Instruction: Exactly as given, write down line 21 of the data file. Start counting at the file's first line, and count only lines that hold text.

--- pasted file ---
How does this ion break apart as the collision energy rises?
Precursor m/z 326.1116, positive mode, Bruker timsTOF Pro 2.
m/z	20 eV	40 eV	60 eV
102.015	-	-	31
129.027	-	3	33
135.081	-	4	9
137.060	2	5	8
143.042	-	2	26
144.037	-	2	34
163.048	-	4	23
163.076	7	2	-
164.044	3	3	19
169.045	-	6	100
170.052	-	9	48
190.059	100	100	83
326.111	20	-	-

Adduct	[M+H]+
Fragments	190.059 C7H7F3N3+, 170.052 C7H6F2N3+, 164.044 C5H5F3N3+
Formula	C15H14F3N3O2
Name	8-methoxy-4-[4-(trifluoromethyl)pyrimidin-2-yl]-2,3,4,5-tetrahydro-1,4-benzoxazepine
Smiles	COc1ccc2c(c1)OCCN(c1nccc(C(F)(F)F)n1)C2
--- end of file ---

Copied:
Smiles	COc1ccc2c(c1)OCCN(c1nccc(C(F)(F)F)n1)C2